In perhaps the most notable example, John Hulsman was a senior foreign policy analyst at the right’s largest think tank, the Heritage Foundation. Hulsman was a conservative in good standing — appearing regularly on Fox News and on the Washington Times‘ op-ed page, blasting Democrats — right up until he expressed his disapproval of the neoconservatives’ approach to foreign policy. At that point, Heritage threw him overboard. Cato’s Chris Preble said at the time, “At Heritage, anything that smacks of criticism of Bush will not be tolerated.”
A few years later, Cato seems to be moving in a very similar direction.
Intellectually, modern conservatism is facing a painfully sad state of affairs.
These departures presumably spell the end of any possibility that Cato will leave the Republican tent (or even maintain its tenuous claims to being non-partisan). And Cato was by far the best of the self-described libertarian organizations – the others range from shmibertarian fronts for big business to neo-Confederate loonies.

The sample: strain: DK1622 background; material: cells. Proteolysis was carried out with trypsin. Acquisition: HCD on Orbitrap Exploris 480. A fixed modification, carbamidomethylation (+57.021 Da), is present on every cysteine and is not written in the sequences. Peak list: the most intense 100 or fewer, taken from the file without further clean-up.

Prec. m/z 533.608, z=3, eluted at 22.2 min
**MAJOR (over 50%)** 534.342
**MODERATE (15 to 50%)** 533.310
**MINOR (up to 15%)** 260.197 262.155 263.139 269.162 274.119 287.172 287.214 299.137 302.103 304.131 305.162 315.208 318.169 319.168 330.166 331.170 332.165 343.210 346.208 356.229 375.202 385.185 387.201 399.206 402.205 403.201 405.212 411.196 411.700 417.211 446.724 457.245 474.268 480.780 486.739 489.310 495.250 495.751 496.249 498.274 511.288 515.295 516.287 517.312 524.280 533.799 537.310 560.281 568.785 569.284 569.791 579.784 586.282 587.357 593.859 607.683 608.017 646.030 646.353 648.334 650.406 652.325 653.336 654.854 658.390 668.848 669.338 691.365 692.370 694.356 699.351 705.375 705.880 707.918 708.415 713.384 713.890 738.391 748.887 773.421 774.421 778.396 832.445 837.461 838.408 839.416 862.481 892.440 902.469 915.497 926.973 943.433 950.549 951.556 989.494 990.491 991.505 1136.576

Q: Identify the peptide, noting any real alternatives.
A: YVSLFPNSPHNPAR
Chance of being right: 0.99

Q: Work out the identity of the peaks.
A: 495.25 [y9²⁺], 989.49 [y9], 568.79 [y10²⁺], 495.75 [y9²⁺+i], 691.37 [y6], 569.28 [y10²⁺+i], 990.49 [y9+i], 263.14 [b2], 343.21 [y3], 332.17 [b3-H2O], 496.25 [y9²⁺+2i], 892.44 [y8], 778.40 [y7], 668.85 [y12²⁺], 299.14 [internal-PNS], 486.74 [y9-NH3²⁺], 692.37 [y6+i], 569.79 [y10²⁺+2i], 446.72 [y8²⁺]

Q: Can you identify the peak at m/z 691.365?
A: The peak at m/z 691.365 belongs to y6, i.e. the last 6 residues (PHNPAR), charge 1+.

On the other hand, breaks of this kind often lead to interesting intellectual evolution. There is, I think, room for a version of liberalism/social democracy that is appreciative of the virtues of markets (and market-based policy instruments like emissions trading schemes) as social contrivances, and sceptical of top-down planning and regulation, without accepting normative claims about the income distribution generated by markets. Former libertarians like Jim Henley have had some interesting things to say along these lines, and it would be good to have some similar perspectives
Chris Bodenner at Sully’s place:
With Lindsey and Wilkinson out, perhaps there’s a chance for Nick Newcomen, the Rand fan who drove 12,000 miles with GPS tracking “pen” to scrawl the message above? If nothing else, his ideological chops are unassailable.
UPDATE: Heather Hurlburt and Daniel Drezner at Bloggingheads
Tim Carney at The Washington Examiner
James Poulos at Ricochet on Lee
UPDATE #3: David Frum at FrumForum